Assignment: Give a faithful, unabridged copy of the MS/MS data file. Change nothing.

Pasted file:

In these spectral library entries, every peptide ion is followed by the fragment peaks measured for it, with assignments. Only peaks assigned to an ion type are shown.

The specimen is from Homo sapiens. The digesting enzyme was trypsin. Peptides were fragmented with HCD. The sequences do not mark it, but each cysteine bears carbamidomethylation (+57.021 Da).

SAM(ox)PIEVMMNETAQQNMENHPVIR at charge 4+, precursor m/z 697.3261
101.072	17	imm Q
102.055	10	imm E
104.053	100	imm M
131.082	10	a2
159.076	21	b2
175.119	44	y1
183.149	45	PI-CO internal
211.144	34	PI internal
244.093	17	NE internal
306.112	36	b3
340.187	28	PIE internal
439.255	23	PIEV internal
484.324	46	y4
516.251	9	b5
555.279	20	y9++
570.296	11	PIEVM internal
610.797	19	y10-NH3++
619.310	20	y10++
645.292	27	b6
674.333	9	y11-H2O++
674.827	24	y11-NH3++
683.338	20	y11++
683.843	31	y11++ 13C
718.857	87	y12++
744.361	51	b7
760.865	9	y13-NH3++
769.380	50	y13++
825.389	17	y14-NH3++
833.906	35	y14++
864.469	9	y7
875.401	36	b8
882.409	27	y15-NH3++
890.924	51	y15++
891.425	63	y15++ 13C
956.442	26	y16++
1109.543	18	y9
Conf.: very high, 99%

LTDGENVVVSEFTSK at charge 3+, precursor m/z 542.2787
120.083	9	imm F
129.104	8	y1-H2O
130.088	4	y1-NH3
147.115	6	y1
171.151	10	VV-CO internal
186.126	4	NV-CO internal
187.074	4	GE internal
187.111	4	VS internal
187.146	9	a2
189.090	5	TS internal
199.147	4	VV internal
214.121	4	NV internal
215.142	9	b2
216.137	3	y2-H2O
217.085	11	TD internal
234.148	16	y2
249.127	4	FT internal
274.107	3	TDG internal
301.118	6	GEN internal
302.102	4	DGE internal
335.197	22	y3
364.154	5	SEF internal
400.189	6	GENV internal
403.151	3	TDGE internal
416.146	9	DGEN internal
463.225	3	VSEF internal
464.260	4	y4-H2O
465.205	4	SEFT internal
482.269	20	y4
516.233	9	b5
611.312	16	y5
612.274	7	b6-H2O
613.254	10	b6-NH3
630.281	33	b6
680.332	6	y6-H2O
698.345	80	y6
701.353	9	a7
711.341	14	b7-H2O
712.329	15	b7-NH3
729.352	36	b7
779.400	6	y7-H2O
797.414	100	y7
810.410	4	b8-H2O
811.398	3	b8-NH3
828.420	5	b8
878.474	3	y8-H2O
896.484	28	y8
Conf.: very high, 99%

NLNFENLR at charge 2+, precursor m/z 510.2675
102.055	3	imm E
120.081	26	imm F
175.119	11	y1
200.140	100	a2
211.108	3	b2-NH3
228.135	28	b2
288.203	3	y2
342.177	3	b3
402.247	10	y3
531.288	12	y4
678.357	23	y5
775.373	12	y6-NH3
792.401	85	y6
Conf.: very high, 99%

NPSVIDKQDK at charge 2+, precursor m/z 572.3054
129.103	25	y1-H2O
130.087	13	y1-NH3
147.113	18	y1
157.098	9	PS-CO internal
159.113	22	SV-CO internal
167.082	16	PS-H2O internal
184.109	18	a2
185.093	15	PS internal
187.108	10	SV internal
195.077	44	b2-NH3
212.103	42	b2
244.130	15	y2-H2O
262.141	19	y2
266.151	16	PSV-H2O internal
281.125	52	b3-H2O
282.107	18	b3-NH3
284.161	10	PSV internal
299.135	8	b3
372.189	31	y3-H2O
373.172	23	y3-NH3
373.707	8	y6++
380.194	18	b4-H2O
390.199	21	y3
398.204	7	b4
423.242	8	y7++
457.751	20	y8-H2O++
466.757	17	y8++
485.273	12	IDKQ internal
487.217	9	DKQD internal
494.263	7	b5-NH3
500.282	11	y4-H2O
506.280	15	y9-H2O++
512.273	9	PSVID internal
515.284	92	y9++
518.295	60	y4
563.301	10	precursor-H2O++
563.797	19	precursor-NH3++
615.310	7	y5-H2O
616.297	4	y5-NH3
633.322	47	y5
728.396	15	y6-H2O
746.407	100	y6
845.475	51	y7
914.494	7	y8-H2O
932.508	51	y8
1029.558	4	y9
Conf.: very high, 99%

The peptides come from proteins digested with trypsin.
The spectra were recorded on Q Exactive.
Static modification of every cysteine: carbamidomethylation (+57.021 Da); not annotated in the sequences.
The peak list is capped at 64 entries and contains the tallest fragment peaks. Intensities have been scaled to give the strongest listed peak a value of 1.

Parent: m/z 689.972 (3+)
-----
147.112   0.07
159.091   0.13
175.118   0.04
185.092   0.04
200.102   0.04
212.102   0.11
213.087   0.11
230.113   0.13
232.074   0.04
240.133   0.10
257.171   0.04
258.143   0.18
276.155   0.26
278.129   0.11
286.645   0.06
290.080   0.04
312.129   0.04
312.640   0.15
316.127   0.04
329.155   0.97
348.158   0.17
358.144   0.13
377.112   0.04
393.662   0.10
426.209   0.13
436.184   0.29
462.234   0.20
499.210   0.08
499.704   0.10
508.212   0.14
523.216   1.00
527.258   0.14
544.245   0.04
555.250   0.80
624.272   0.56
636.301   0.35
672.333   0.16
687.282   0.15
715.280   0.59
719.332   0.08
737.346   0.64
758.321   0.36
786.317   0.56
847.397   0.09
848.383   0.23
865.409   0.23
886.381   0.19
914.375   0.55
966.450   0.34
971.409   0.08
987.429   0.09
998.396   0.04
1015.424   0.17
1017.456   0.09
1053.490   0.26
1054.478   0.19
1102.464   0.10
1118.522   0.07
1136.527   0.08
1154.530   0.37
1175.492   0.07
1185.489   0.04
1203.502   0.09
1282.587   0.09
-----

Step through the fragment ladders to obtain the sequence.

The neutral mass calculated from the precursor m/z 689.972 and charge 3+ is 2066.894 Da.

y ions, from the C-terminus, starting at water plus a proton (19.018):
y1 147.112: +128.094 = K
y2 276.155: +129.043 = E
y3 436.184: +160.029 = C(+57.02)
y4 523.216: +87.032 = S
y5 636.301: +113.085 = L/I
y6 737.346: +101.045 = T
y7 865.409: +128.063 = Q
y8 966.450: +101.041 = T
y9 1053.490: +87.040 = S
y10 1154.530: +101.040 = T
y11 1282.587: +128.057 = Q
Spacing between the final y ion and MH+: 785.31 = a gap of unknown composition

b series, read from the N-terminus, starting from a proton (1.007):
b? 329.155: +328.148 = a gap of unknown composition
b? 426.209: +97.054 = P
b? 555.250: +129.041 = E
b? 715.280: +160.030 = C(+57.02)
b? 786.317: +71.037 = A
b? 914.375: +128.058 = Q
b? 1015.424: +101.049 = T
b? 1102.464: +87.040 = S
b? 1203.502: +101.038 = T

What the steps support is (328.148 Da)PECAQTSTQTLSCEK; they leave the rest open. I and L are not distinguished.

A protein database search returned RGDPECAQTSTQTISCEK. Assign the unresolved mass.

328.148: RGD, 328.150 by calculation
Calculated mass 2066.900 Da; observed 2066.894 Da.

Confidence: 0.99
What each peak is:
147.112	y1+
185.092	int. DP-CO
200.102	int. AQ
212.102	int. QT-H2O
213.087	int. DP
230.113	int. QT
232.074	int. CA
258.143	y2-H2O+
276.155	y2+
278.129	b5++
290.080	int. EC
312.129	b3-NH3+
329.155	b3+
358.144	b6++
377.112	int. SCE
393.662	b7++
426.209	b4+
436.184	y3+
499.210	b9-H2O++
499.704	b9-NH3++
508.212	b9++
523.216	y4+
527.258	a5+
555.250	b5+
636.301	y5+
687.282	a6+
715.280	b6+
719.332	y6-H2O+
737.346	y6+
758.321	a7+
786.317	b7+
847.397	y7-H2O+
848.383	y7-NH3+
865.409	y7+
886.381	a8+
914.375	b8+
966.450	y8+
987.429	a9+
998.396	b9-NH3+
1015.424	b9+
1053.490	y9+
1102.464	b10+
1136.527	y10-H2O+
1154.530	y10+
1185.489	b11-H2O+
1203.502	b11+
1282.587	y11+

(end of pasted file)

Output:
In these spectral library entries, every peptide ion is followed by the fragment peaks measured for it, with assignments. Only peaks assigned to an ion type are shown.

The specimen is from Homo sapiens. The digesting enzyme was trypsin. Peptides were fragmented with HCD. The sequences do not mark it, but each cysteine bears carbamidomethylation (+57.021 Da).

SAM(ox)PIEVMMNETAQQNMENHPVIR at charge 4+, precursor m/z 697.3261
101.072	17	imm Q
102.055	10	imm E
104.053	100	imm M
131.082	10	a2
159.076	21	b2
175.119	44	y1
183.149	45	PI-CO internal
211.144	34	PI internal
244.093	17	NE internal
306.112	36	b3
340.187	28	PIE internal
439.255	23	PIEV internal
484.324	46	y4
516.251	9	b5
555.279	20	y9++
570.296	11	PIEVM internal
610.797	19	y10-NH3++
619.310	20	y10++
645.292	27	b6
674.333	9	y11-H2O++
674.827	24	y11-NH3++
683.338	20	y11++
683.843	31	y11++ 13C
718.857	87	y12++
744.361	51	b7
760.865	9	y13-NH3++
769.380	50	y13++
825.389	17	y14-NH3++
833.906	35	y14++
864.469	9	y7
875.401	36	b8
882.409	27	y15-NH3++
890.924	51	y15++
891.425	63	y15++ 13C
956.442	26	y16++
1109.543	18	y9
Conf.: very high, 99%

LTDGENVVVSEFTSK at charge 3+, precursor m/z 542.2787
120.083	9	imm F
129.104	8	y1-H2O
130.088	4	y1-NH3
147.115	6	y1
171.151	10	VV-CO internal
186.126	4	NV-CO internal
187.074	4	GE internal
187.111	4	VS internal
187.146	9	a2
189.090	5	TS internal
199.147	4	VV internal
214.121	4	NV internal
215.142	9	b2
216.137	3	y2-H2O
217.085	11	TD internal
234.148	16	y2
249.127	4	FT internal
274.107	3	TDG internal
301.118	6	GEN internal
302.102	4	DGE internal
335.197	22	y3
364.154	5	SEF internal
400.189	6	GENV internal
403.151	3	TDGE internal
416.146	9	DGEN internal
463.225	3	VSEF internal
464.260	4	y4-H2O
465.205	4	SEFT internal
482.269	20	y4
516.233	9	b5
611.312	16	y5
612.274	7	b6-H2O
613.254	10	b6-NH3
630.281	33	b6
680.332	6	y6-H2O
698.345	80	y6
701.353	9	a7
711.341	14	b7-H2O
712.329	15	b7-NH3
729.352	36	b7
779.400	6	y7-H2O
797.414	100	y7
810.410	4	b8-H2O
811.398	3	b8-NH3
828.420	5	b8
878.474	3	y8-H2O
896.484	28	y8
Conf.: very high, 99%

NLNFENLR at charge 2+, precursor m/z 510.2675
102.055	3	imm E
120.081	26	imm F
175.119	11	y1
200.140	100	a2
211.108	3	b2-NH3
228.135	28	b2
288.203	3	y2
342.177	3	b3
402.247	10	y3
531.288	12	y4
678.357	23	y5
775.373	12	y6-NH3
792.401	85	y6
Conf.: very high, 99%

NPSVIDKQDK at charge 2+, precursor m/z 572.3054
129.103	25	y1-H2O
130.087	13	y1-NH3
147.113	18	y1
157.098	9	PS-CO internal
159.113	22	SV-CO internal
167.082	16	PS-H2O internal
184.109	18	a2
185.093	15	PS internal
187.108	10	SV internal
195.077	44	b2-NH3
212.103	42	b2
244.130	15	y2-H2O
262.141	19	y2
266.151	16	PSV-H2O internal
281.125	52	b3-H2O
282.107	18	b3-NH3
284.161	10	PSV internal
299.135	8	b3
372.189	31	y3-H2O
373.172	23	y3-NH3
373.707	8	y6++
380.194	18	b4-H2O
390.199	21	y3
398.204	7	b4
423.242	8	y7++
457.751	20	y8-H2O++
466.757	17	y8++
485.273	12	IDKQ internal
487.217	9	DKQD internal
494.263	7	b5-NH3
500.282	11	y4-H2O
506.280	15	y9-H2O++
512.273	9	PSVID internal
515.284	92	y9++
518.295	60	y4
563.301	10	precursor-H2O++
563.797	19	precursor-NH3++
615.310	7	y5-H2O
616.297	4	y5-NH3
633.322	47	y5
728.396	15	y6-H2O
746.407	100	y6
845.475	51	y7
914.494	7	y8-H2O
932.508	51	y8
1029.558	4	y9
Conf.: very high, 99%

The peptides come from proteins digested with trypsin.
The spectra were recorded on Q Exactive.
Static modification of every cysteine: carbamidomethylation (+57.021 Da); not annotated in the sequences.
The peak list is capped at 64 entries and contains the tallest fragment peaks. Intensities have been scaled to give the strongest listed peak a value of 1.

Parent: m/z 689.972 (3+)
-----
147.112   0.07
159.091   0.13
175.118   0.04
185.092   0.04
200.102   0.04
212.102   0.11
213.087   0.11
230.113   0.13
232.074   0.04
240.133   0.10
257.171   0.04
258.143   0.18
276.155   0.26
278.129   0.11
286.645   0.06
290.080   0.04
312.129   0.04
312.640   0.15
316.127   0.04
329.155   0.97
348.158   0.17
358.144   0.13
377.112   0.04
393.662   0.10
426.209   0.13
436.184   0.29
462.234   0.20
499.210   0.08
499.704   0.10
508.212   0.14
523.216   1.00
527.258   0.14
544.245   0.04
555.250   0.80
624.272   0.56
636.301   0.35
672.333   0.16
687.282   0.15
715.280   0.59
719.332   0.08
737.346   0.64
758.321   0.36
786.317   0.56
847.397   0.09
848.383   0.23
865.409   0.23
886.381   0.19
914.375   0.55
966.450   0.34
971.409   0.08
987.429   0.09
998.396   0.04
1015.424   0.17
1017.456   0.09
1053.490   0.26
1054.478   0.19
1102.464   0.10
1118.522   0.07
1136.527   0.08
1154.530   0.37
1175.492   0.07
1185.489   0.04
1203.502   0.09
1282.587   0.09
-----

Step through the fragment ladders to obtain the sequence.

The neutral mass calculated from the precursor m/z 689.972 and charge 3+ is 2066.894 Da.

y ions, from the C-terminus, starting at water plus a proton (19.018):
y1 147.112: +128.094 = K
y2 276.155: +129.043 = E
y3 436.184: +160.029 = C(+57.02)
y4 523.216: +87.032 = S
y5 636.301: +113.085 = L/I
y6 737.346: +101.045 = T
y7 865.409: +128.063 = Q
y8 966.450: +101.041 = T
y9 1053.490: +87.040 = S
y10 1154.530: +101.040 = T
y11 1282.587: +128.057 = Q
Spacing between the final y ion and MH+: 785.31 = a gap of unknown composition

b series, read from the N-terminus, starting from a proton (1.007):
b? 329.155: +328.148 = a gap of unknown composition
b? 426.209: +97.054 = P
b? 555.250: +129.041 = E
b? 715.280: +160.030 = C(+57.02)
b? 786.317: +71.037 = A
b? 914.375: +128.058 = Q
b? 1015.424: +101.049 = T
b? 1102.464: +87.040 = S
b? 1203.502: +101.038 = T

What the steps support is (328.148 Da)PECAQTSTQTLSCEK; they leave the rest open. I and L are not distinguished.

A protein database search returned RGDPECAQTSTQTISCEK. Assign the unresolved mass.

328.148: RGD, 328.150 by calculation
Calculated mass 2066.900 Da; observed 2066.894 Da.

Confidence: 0.99
What each peak is:
147.112	y1+
185.092	int. DP-CO
200.102	int. AQ
212.102	int. QT-H2O
213.087	int. DP
230.113	int. QT
232.074	int. CA
258.143	y2-H2O+
276.155	y2+
278.129	b5++
290.080	int. EC
312.129	b3-NH3+
329.155	b3+
358.144	b6++
377.112	int. SCE
393.662	b7++
426.209	b4+
436.184	y3+
499.210	b9-H2O++
499.704	b9-NH3++
508.212	b9++
523.216	y4+
527.258	a5+
555.250	b5+
636.301	y5+
687.282	a6+
715.280	b6+
719.332	y6-H2O+
737.346	y6+
758.321	a7+
786.317	b7+
847.397	y7-H2O+
848.383	y7-NH3+
865.409	y7+
886.381	a8+
914.375	b8+
966.450	y8+
987.429	a9+
998.396	b9-NH3+
1015.424	b9+
1053.490	y9+
1102.464	b10+
1136.527	y10-H2O+
1154.530	y10+
1185.489	b11-H2O+
1203.502	b11+
1282.587	y11+